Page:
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    Candidate paperwork due soon

    Candidates running in Lake County’s March 2014 primary election will begin filing nominating papers at 8:30 a.m. Monday, Nov. 25.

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    K-9 Rescue to host fundraisers

    Our House of Hope K-9 Rescue hosts fundraisers in Libertyville from 10 a.m. to 3 p.m. Saturday, Nov. 30, at the Adler Park Lodge (behind the pool), 1500 Milwaukee Ave., and from noon to 3 p.m. Saturday, Dec. 7, at Pets General Store, 432 Peterson Road.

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    District 103 kindergarten registration Dec. 6

    Lincolnshire-Prairieview Elementary District 103 hosts kindergarten registration on Dec. 6, at Laura B. Sprague School from 9:15 a.m. to 3 p.m. for children who will be age 5 before Sept. 1, 2014.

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    District 50 PTA meeting on Thursday

    Woodland Elementary School District 50’s PTA will host an informational meeting for parents about child behavior at school, home and beyond at 7 p.m., Thursday, Nov. 21, at Woodland Intermediate, 1115 N. Hunt Club Road, Gurnee.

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    Hanover Park steps up seat belt, DUI enforcement

    Police and safety officials in Hanover Park are reminding residents to fasten their seat belts and drive sober over the Thanksgiving holiday or run the risk of receiving a ticket. The Hanover Park Police Department is joining the Illinois Department of Transportation, the Illinois State Police and other local law enforcement agencies across the state to strongly enforce seat belt and impaired...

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    Daily Herald File Photo Alex Clifford left Metra in June but he continues to haunt the agency.

    Audit: Metra board in the dark about CEO settlement options

    A majority of Metra board members were kept in the dark about pertinent details leading up to a controversial settlement with former CEO Alex Clifford, an RTA audit concludes.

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    Chris Nybo

    Nybo joins race to succeed Dillard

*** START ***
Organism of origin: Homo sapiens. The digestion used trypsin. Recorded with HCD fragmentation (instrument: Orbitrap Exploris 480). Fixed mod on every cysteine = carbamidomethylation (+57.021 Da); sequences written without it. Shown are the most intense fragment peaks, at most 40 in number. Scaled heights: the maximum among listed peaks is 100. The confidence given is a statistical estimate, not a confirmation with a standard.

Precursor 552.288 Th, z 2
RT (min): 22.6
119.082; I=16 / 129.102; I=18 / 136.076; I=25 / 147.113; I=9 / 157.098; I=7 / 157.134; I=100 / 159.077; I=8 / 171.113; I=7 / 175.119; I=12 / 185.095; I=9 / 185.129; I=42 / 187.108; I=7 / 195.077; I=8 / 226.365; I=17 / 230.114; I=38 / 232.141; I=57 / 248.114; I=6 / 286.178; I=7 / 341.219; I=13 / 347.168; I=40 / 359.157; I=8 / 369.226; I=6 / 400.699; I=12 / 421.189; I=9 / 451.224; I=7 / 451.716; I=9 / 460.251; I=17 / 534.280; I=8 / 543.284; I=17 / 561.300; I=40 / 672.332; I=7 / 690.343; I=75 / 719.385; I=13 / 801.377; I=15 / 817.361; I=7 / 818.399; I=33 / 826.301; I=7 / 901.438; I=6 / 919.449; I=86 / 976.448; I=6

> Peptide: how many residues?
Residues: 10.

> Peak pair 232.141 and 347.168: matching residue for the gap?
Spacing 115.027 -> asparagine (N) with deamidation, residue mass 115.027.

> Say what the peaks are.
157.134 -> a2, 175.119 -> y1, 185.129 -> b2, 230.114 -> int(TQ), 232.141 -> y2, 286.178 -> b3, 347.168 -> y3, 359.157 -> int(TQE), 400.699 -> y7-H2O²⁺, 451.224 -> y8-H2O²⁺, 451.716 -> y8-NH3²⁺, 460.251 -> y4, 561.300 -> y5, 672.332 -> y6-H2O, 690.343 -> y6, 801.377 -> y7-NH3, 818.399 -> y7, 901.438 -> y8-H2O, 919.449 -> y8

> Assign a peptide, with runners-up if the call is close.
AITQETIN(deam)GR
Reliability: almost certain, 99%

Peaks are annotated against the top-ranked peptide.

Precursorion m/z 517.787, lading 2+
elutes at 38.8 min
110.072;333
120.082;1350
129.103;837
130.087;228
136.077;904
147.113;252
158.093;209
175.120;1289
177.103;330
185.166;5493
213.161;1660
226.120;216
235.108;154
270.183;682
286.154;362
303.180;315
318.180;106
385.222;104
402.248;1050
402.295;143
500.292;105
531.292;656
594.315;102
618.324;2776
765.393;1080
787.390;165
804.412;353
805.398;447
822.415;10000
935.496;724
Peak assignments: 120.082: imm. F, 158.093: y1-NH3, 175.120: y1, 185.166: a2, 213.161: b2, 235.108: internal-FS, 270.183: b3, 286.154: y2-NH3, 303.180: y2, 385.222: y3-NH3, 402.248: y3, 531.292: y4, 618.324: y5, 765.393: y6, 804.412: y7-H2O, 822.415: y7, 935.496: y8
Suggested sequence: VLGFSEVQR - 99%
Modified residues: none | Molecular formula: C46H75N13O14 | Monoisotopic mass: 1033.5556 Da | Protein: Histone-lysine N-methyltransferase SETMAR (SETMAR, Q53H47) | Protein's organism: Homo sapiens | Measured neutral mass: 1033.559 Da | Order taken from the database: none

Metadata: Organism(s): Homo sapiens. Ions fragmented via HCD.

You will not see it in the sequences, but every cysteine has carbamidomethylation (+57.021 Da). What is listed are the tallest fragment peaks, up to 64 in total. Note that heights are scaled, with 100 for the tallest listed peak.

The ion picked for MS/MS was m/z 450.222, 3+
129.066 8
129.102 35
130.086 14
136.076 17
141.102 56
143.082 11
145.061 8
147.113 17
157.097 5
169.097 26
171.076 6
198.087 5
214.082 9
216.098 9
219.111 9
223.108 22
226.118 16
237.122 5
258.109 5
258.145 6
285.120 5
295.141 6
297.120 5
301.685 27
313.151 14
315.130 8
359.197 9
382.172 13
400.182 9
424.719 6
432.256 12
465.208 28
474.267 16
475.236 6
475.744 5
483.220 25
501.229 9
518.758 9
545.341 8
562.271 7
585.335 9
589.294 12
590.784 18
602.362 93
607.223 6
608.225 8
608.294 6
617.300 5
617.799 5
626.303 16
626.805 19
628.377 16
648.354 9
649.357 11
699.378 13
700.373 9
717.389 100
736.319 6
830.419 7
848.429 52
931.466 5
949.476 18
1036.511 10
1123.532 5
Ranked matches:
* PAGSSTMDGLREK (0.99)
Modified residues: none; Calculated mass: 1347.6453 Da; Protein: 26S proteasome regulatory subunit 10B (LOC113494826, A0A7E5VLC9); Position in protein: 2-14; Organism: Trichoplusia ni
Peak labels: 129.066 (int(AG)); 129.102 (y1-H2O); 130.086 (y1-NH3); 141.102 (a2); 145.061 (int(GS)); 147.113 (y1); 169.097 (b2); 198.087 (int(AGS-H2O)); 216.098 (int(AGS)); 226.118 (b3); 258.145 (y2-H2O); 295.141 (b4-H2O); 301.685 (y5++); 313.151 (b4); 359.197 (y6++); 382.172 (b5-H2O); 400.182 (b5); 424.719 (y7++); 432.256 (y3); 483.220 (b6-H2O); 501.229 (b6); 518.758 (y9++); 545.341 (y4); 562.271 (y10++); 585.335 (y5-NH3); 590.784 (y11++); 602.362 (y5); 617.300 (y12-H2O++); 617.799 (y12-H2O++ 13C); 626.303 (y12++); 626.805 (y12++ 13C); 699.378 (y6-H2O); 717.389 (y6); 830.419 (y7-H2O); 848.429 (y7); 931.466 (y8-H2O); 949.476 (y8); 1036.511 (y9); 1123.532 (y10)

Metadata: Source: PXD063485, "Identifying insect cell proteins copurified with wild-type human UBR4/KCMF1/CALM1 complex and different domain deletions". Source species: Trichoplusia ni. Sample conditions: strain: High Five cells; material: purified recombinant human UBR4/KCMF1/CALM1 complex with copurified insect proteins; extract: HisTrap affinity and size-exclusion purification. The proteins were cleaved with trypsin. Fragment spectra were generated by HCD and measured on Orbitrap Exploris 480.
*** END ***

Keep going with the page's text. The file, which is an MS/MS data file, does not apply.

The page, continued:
Former state Rep. Chris Nybo says he’s joining the Republican primary race to succeed Sen. Kirk Dillard in the Illinois Senate. Nybo will take on state Rep. Dennis Reboletti, a fellow Elmhurst Republican, in the race. Reboletti announced his candidacy in September.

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    Court orders resentencing of E2 nightclub owners

    An Illinois appellate panel has told a lower court to resentence two owners of the E2 Chicago nightclub where 21 people were crushed to death in a stairwell in 2003.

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    Vice Premier Liu Yandong of China says the exchange of students and teachers between the U.S. and China can lead to solutions for such global challenges as security, climate change and poverty.

    China’s vice premier lauds university partnerships

    A high-ranking Chinese official is in Chicago to help promote cooperation between U.S. and Chinese universities. Vice Premier Liu Yandong joined university presidents from both countries Monday for a roundtable at the University of Chicago.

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    Northwestern professor killed in 23-story fall

    A Northwestern University medical professor has been killed after falling from a South Florida hotel balcony through a lower-floor glass ceiling, police said Monday.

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    Workers walk off the job in Will County

    About 1,000 Will County workers are on strike. Anders Lindall, a spokesman for the American Federation of State, County and Municipal Employees Local 1028, said employees began walking picket lines at about two dozen locations Monday morning.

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    Carlos Lopez

    Child sex abuse suspect arrested in Naperville

    Naperville police on Friday arrested a Chicago man accused of using social media apps to arrange a meeting with a minor for sexual relations. Carlos Lopez, 38, of the 4700 block of Shakespeare, was charged with one count each of aggravated criminal sexual abuse, indecent solicitation of a minor and traveling to meet a minor.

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    The Sugar Grove Library opened a new building in 2008. The board wants to increase taxes to pay for increased services, including having the library open more often.

    Now-agreeable Sugar Grove Library board to try tax hike 13th time